“We are taking action against the type of practices that precipitated the financial crisis,” said CFPB Director Richard Cordray. “Consumers should be able to get a mortgage without worrying about how the financial incentives of their loan officers may cause them to pay higher rates than they actually qualify for.”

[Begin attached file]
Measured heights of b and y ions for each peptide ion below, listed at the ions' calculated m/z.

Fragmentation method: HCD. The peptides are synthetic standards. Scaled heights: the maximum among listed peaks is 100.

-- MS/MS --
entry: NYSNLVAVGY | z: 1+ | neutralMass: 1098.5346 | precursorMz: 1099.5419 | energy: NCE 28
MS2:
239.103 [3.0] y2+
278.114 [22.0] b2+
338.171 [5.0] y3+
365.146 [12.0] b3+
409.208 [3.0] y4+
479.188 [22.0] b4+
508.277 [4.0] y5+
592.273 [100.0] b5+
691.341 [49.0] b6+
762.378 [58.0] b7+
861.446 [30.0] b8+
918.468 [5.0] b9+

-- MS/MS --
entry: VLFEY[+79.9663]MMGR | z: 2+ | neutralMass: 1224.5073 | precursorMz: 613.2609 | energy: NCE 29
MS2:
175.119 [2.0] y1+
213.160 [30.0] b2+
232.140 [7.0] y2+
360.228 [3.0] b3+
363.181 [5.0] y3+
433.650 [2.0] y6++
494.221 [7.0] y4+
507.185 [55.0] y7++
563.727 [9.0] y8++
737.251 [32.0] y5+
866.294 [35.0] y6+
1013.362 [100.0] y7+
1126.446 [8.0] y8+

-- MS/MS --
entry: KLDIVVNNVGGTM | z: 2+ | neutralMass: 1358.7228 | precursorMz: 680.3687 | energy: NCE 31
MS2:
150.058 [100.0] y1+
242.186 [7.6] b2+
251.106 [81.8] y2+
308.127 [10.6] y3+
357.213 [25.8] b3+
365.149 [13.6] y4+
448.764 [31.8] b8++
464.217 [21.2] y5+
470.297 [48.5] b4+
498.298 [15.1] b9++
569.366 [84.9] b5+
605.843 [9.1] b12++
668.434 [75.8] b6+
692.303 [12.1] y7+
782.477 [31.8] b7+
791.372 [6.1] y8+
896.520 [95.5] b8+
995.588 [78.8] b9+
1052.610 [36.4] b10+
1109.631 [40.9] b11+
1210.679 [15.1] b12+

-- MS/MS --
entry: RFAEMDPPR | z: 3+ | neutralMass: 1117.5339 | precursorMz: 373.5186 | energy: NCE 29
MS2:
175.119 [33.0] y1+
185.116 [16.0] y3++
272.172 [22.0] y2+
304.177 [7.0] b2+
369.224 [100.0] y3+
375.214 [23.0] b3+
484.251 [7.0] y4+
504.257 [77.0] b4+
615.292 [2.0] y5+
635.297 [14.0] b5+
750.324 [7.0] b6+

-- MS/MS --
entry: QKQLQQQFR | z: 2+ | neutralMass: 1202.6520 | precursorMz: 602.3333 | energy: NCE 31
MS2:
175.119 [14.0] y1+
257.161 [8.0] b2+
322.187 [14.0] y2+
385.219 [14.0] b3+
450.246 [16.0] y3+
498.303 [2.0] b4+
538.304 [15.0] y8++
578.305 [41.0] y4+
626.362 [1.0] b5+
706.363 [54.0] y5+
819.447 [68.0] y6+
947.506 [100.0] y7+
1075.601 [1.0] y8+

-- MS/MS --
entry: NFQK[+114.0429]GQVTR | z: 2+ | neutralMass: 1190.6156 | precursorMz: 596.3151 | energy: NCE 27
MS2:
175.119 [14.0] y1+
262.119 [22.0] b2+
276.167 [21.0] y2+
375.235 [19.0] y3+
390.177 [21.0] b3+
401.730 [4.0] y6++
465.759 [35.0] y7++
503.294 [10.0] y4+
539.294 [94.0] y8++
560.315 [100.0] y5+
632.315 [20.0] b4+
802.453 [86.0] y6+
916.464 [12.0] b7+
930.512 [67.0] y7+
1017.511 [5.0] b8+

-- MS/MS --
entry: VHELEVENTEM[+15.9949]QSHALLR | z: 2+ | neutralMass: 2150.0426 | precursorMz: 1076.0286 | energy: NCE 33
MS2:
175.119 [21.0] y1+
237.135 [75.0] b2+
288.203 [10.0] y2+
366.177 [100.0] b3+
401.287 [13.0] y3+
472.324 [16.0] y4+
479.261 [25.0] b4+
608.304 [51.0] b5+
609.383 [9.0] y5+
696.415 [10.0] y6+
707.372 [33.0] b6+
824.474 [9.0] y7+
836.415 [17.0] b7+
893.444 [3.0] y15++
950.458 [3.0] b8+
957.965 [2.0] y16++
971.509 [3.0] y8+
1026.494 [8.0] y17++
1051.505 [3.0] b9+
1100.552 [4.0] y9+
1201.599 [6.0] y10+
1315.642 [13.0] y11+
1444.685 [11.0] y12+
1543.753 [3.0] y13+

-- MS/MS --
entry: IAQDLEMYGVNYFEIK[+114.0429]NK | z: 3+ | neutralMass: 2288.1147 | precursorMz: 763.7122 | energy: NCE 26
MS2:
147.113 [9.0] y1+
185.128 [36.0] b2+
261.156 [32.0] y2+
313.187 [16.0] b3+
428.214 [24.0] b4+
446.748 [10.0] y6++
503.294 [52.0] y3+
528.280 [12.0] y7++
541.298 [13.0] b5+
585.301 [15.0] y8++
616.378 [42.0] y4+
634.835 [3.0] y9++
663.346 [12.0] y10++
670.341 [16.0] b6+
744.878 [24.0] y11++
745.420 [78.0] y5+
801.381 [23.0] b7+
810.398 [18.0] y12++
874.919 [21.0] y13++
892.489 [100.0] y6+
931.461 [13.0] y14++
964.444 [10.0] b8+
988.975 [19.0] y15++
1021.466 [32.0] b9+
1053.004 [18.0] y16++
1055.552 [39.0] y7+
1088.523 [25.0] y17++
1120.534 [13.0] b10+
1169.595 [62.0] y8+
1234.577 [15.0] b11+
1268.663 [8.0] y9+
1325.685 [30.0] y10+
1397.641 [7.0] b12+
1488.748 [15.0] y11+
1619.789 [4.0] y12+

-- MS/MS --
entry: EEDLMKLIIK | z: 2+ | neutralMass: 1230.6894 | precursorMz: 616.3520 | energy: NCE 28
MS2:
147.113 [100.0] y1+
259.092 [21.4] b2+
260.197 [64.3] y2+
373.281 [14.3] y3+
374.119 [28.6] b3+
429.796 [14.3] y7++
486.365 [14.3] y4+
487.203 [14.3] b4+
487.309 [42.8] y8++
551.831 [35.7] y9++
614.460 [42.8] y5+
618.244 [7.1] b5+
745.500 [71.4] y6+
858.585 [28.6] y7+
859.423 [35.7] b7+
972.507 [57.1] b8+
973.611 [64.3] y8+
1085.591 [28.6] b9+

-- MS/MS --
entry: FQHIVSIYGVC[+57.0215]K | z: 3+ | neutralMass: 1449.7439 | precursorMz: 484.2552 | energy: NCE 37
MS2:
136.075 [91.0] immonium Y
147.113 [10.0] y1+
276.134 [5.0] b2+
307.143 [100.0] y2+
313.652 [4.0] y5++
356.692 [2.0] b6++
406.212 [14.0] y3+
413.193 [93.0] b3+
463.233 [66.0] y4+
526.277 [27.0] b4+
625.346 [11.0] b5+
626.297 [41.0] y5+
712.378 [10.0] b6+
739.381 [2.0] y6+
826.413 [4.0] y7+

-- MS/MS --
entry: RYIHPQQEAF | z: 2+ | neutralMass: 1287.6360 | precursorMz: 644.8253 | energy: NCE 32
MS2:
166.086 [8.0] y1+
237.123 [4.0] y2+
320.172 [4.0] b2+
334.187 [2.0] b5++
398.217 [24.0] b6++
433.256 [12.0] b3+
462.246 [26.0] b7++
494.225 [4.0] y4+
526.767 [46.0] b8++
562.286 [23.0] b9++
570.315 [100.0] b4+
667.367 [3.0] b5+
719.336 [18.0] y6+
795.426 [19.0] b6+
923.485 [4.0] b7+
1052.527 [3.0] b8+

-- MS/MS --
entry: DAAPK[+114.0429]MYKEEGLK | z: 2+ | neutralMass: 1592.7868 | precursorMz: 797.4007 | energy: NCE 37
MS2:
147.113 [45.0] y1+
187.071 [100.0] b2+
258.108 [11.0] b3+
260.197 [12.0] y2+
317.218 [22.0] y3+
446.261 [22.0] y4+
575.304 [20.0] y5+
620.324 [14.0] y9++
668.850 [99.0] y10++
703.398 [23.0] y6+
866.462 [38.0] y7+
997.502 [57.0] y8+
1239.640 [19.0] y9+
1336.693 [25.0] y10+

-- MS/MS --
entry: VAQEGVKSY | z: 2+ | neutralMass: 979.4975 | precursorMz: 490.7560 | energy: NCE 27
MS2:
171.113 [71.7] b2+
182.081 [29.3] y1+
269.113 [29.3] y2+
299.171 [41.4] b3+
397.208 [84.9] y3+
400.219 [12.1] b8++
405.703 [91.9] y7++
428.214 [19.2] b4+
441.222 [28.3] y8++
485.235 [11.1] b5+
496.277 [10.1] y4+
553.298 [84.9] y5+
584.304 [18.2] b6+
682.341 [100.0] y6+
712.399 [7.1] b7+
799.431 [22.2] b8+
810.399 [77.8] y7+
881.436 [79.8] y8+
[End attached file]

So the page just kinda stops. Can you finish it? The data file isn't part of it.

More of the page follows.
The CFPB also said Castle & Cooke failed to adhere to certain recordkeeping requirements set forth under Regulation Z (Truth in Lending Act) and Title X of the Dodd-Frank Act. Specifically, the bureau said Castle & Cooke violated laws that require companies to retain their compliance records for a certain period of time. Creditors are required to retain evidence of compliance with the rule. The complaint alleges that Castle & Cooke did not record what portion of each loan officer’s quarterly bonus was attributable to a particular loan and did not reference its quarterly bonus program in each loan originator’s compensation agreement, in violation of federal consumer financial law.